tostaky Fri 01-Feb-13 08:33:42

in the bathroom i get 12.5 l/m
so there is a problem with my kitchen tap?
but there must be another problem with the plumbing which means that when i run a bath, the pressure drops in the kitchen.
that has nothing to do with the pressure on the main? am i right? and in that case we dont need to have a pump? (lets assume it is legal)because presumably, with all the plumbing being updated, the pressure problem and the kitchen tap problem are likely to be resolved?
tell me if im wrong.

ill call a decent plumber i know for some consulting. should i pay him an hour of work (ie £60, the standard rate)? or more?

tostaky Fri 01-Feb-13 08:35:40

just to add we cant dig the front garden, the pipe comes from the basement of the downsatirs flat and lets just say that we are not on very good terms with the other landlord (who lives in greece, the tenants are ok). so not an option to change the size of that pipe.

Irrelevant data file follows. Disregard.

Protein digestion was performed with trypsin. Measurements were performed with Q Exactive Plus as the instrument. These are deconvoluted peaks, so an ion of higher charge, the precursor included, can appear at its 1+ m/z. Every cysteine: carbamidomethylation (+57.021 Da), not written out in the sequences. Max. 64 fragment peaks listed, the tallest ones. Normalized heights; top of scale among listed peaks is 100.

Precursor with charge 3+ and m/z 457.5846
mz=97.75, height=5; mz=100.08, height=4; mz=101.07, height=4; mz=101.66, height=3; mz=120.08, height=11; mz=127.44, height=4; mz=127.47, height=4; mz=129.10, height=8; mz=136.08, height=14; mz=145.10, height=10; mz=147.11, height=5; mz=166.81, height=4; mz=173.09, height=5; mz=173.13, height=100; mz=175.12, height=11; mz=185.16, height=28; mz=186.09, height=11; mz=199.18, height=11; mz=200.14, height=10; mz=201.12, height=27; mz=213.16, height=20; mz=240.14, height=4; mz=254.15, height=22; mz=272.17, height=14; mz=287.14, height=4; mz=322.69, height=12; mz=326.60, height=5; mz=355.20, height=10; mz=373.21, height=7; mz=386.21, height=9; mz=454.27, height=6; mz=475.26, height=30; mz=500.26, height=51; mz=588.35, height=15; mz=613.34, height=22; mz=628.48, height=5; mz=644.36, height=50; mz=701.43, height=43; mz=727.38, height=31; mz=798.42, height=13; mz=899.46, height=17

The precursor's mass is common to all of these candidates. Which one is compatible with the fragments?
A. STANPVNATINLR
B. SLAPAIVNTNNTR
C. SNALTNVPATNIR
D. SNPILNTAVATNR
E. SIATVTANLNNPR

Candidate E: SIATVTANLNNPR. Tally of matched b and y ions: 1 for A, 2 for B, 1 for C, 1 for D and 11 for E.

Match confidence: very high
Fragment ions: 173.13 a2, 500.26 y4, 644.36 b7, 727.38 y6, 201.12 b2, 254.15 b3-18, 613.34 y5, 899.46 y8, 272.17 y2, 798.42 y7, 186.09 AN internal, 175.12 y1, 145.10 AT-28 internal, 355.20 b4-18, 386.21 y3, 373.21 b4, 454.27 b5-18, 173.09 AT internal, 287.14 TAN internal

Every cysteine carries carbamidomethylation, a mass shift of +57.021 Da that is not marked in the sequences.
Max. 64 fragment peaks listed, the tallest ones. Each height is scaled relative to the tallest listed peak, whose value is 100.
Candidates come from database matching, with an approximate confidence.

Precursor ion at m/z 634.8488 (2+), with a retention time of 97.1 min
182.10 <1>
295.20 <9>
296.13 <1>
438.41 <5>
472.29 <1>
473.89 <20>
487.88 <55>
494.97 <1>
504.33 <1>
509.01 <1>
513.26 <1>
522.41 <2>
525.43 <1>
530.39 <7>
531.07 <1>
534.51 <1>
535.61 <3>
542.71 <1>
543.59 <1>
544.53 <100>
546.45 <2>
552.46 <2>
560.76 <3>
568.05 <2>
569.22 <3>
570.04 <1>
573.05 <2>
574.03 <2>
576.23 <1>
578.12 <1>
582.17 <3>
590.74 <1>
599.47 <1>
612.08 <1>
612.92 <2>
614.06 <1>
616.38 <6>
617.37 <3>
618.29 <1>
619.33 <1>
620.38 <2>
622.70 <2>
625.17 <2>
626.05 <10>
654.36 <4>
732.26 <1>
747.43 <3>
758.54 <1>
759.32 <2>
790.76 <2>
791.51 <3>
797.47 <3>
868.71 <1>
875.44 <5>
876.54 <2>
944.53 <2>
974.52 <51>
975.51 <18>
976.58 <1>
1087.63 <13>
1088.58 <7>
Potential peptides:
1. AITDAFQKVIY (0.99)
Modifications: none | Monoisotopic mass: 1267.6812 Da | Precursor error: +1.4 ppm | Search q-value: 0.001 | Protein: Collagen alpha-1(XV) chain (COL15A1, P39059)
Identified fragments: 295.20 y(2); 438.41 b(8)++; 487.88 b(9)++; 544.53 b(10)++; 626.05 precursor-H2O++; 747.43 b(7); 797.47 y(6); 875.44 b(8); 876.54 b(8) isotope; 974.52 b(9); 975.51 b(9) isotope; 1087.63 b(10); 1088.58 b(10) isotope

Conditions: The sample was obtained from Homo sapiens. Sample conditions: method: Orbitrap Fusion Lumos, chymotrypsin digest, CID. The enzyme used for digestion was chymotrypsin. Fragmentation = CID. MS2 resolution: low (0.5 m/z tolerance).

PigletJohn Fri 01-Feb-13 10:49:55

I expect your kitchen tap is a flashy stylish Italian design with ceramic discs, perhaps a joystick, and tiny little tails the size of pencils. If you get a UK-made tap designed for our lower pressures, it will have larger internal waterways and larger connections, and will give better flow. Single-hole taps are more cramped so have less room for the water to get through. The greatest flow comes from a UK Pillar or Bib bath-tap which has large connections, large waterways, and large flow.

Flexible tap connector hoses, and ball-o-fix service valves, also contrict water flow, unless you make a point of buying large-bore ones.

I expected it to be difficult for you to lay a new pipe, but look out for any plumbing work done for the downstairs flat and see if you can get yours done at the same time. It would be interesting to know what your incoming water main is made of, and if you have your own meter or stop-cock in the pavement outside.

Even if you decide you want to put a pump on the incoming main, it is not allowed.

If you can find a more competent plumber, why not ask him to propose, and actually do the work? better than having a known incompetent plumber do it. Any plumber who tells you to put a pump on the mains supply is incompetent.